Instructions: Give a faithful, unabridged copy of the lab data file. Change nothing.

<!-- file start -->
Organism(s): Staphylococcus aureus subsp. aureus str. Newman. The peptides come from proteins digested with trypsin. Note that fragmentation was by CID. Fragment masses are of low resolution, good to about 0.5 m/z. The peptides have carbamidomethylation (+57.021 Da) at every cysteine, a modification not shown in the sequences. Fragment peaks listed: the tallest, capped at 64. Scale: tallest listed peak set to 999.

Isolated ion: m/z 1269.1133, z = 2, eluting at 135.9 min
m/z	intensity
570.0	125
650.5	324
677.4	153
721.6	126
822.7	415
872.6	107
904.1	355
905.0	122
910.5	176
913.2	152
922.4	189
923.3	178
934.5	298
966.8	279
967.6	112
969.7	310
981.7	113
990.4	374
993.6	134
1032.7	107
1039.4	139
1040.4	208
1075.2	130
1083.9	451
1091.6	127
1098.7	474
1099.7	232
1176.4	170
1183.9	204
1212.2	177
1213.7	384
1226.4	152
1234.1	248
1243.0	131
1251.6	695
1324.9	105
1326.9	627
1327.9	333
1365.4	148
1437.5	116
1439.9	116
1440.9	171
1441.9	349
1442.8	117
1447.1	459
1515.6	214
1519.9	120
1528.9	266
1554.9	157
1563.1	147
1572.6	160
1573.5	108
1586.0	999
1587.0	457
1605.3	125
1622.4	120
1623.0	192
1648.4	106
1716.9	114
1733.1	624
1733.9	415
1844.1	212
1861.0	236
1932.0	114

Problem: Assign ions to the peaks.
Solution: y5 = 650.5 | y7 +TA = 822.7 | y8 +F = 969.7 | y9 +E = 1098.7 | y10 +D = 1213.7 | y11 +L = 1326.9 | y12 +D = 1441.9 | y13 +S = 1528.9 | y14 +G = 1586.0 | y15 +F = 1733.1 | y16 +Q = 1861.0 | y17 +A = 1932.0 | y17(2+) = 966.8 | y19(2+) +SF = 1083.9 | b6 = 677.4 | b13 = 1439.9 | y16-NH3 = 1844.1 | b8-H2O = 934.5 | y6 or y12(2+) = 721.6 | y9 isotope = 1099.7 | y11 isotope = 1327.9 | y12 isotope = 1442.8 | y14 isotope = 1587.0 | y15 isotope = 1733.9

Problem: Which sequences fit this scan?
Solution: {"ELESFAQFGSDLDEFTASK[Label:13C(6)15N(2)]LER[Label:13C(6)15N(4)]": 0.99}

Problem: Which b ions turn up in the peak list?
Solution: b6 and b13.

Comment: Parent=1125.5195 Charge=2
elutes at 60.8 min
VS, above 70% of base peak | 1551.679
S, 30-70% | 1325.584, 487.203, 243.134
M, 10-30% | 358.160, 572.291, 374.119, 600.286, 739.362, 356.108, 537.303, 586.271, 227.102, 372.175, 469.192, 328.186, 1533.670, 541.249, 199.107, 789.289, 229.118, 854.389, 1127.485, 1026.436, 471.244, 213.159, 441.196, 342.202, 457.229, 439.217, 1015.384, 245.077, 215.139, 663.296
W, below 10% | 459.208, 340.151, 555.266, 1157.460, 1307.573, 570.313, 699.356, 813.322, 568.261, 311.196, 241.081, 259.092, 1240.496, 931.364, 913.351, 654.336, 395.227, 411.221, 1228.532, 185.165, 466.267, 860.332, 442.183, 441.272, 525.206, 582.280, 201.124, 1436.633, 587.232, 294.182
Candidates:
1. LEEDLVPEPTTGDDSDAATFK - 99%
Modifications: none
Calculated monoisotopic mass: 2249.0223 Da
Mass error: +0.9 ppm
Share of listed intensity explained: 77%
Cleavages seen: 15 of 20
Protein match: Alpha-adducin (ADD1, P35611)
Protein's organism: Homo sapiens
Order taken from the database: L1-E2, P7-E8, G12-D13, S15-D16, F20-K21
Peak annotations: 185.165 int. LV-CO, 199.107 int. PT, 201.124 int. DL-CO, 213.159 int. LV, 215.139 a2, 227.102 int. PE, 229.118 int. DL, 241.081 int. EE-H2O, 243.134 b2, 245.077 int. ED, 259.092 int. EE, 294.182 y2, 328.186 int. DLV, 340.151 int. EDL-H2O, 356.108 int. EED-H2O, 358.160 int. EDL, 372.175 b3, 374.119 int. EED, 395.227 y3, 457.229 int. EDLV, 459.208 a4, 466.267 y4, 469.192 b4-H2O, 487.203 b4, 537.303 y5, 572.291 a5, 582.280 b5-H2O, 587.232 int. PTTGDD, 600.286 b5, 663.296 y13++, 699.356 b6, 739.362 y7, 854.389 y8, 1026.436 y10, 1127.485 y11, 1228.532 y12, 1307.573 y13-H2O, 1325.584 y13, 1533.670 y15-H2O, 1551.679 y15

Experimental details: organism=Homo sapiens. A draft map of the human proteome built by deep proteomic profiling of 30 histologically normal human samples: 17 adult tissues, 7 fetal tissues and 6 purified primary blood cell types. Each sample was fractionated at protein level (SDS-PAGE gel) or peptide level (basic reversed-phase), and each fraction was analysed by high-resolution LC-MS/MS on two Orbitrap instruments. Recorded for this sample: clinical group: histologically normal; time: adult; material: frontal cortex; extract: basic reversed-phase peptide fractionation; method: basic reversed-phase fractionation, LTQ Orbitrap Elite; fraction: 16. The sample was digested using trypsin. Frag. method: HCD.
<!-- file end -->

Organism(s): Staphylococcus aureus subsp. aureus str. Newman. The peptides come from proteins digested with trypsin. Note that fragmentation was by CID. Fragment masses are of low resolution, good to about 0.5 m/z. The peptides have carbamidomethylation (+57.021 Da) at every cysteine, a modification not shown in the sequences. Fragment peaks listed: the tallest, capped at 64. Scale: tallest listed peak set to 999.

Isolated ion: m/z 1269.1133, z = 2, eluting at 135.9 min
m/z	intensity
570.0	125
650.5	324
677.4	153
721.6	126
822.7	415
872.6	107
904.1	355
905.0	122
910.5	176
913.2	152
922.4	189
923.3	178
934.5	298
966.8	279
967.6	112
969.7	310
981.7	113
990.4	374
993.6	134
1032.7	107
1039.4	139
1040.4	208
1075.2	130
1083.9	451
1091.6	127
1098.7	474
1099.7	232
1176.4	170
1183.9	204
1212.2	177
1213.7	384
1226.4	152
1234.1	248
1243.0	131
1251.6	695
1324.9	105
1326.9	627
1327.9	333
1365.4	148
1437.5	116
1439.9	116
1440.9	171
1441.9	349
1442.8	117
1447.1	459
1515.6	214
1519.9	120
1528.9	266
1554.9	157
1563.1	147
1572.6	160
1573.5	108
1586.0	999
1587.0	457
1605.3	125
1622.4	120
1623.0	192
1648.4	106
1716.9	114
1733.1	624
1733.9	415
1844.1	212
1861.0	236
1932.0	114

Problem: Assign ions to the peaks.
Solution: y5 = 650.5 | y7 +TA = 822.7 | y8 +F = 969.7 | y9 +E = 1098.7 | y10 +D = 1213.7 | y11 +L = 1326.9 | y12 +D = 1441.9 | y13 +S = 1528.9 | y14 +G = 1586.0 | y15 +F = 1733.1 | y16 +Q = 1861.0 | y17 +A = 1932.0 | y17(2+) = 966.8 | y19(2+) +SF = 1083.9 | b6 = 677.4 | b13 = 1439.9 | y16-NH3 = 1844.1 | b8-H2O = 934.5 | y6 or y12(2+) = 721.6 | y9 isotope = 1099.7 | y11 isotope = 1327.9 | y12 isotope = 1442.8 | y14 isotope = 1587.0 | y15 isotope = 1733.9

Problem: Which sequences fit this scan?
Solution: {"ELESFAQFGSDLDEFTASK[Label:13C(6)15N(2)]LER[Label:13C(6)15N(4)]": 0.99}

Problem: Which b ions turn up in the peak list?
Solution: b6 and b13.

Comment: Parent=1125.5195 Charge=2
elutes at 60.8 min
VS, above 70% of base peak | 1551.679
S, 30-70% | 1325.584, 487.203, 243.134
M, 10-30% | 358.160, 572.291, 374.119, 600.286, 739.362, 356.108, 537.303, 586.271, 227.102, 372.175, 469.192, 328.186, 1533.670, 541.249, 199.107, 789.289, 229.118, 854.389, 1127.485, 1026.436, 471.244, 213.159, 441.196, 342.202, 457.229, 439.217, 1015.384, 245.077, 215.139, 663.296
W, below 10% | 459.208, 340.151, 555.266, 1157.460, 1307.573, 570.313, 699.356, 813.322, 568.261, 311.196, 241.081, 259.092, 1240.496, 931.364, 913.351, 654.336, 395.227, 411.221, 1228.532, 185.165, 466.267, 860.332, 442.183, 441.272, 525.206, 582.280, 201.124, 1436.633, 587.232, 294.182
Candidates:
1. LEEDLVPEPTTGDDSDAATFK - 99%
Modifications: none
Calculated monoisotopic mass: 2249.0223 Da
Mass error: +0.9 ppm
Share of listed intensity explained: 77%
Cleavages seen: 15 of 20
Protein match: Alpha-adducin (ADD1, P35611)
Protein's organism: Homo sapiens
Order taken from the database: L1-E2, P7-E8, G12-D13, S15-D16, F20-K21
Peak annotations: 185.165 int. LV-CO, 199.107 int. PT, 201.124 int. DL-CO, 213.159 int. LV, 215.139 a2, 227.102 int. PE, 229.118 int. DL, 241.081 int. EE-H2O, 243.134 b2, 245.077 int. ED, 259.092 int. EE, 294.182 y2, 328.186 int. DLV, 340.151 int. EDL-H2O, 356.108 int. EED-H2O, 358.160 int. EDL, 372.175 b3, 374.119 int. EED, 395.227 y3, 457.229 int. EDLV, 459.208 a4, 466.267 y4, 469.192 b4-H2O, 487.203 b4, 537.303 y5, 572.291 a5, 582.280 b5-H2O, 587.232 int. PTTGDD, 600.286 b5, 663.296 y13++, 699.356 b6, 739.362 y7, 854.389 y8, 1026.436 y10, 1127.485 y11, 1228.532 y12, 1307.573 y13-H2O, 1325.584 y13, 1533.670 y15-H2O, 1551.679 y15

Experimental details: organism=Homo sapiens. A draft map of the human proteome built by deep proteomic profiling of 30 histologically normal human samples: 17 adult tissues, 7 fetal tissues and 6 purified primary blood cell types. Each sample was fractionated at protein level (SDS-PAGE gel) or peptide level (basic reversed-phase), and each fraction was analysed by high-resolution LC-MS/MS on two Orbitrap instruments. Recorded for this sample: clinical group: histologically normal; time: adult; material: frontal cortex; extract: basic reversed-phase peptide fractionation; method: basic reversed-phase fractionation, LTQ Orbitrap Elite; fraction: 16. The sample was digested using trypsin. Frag. method: HCD.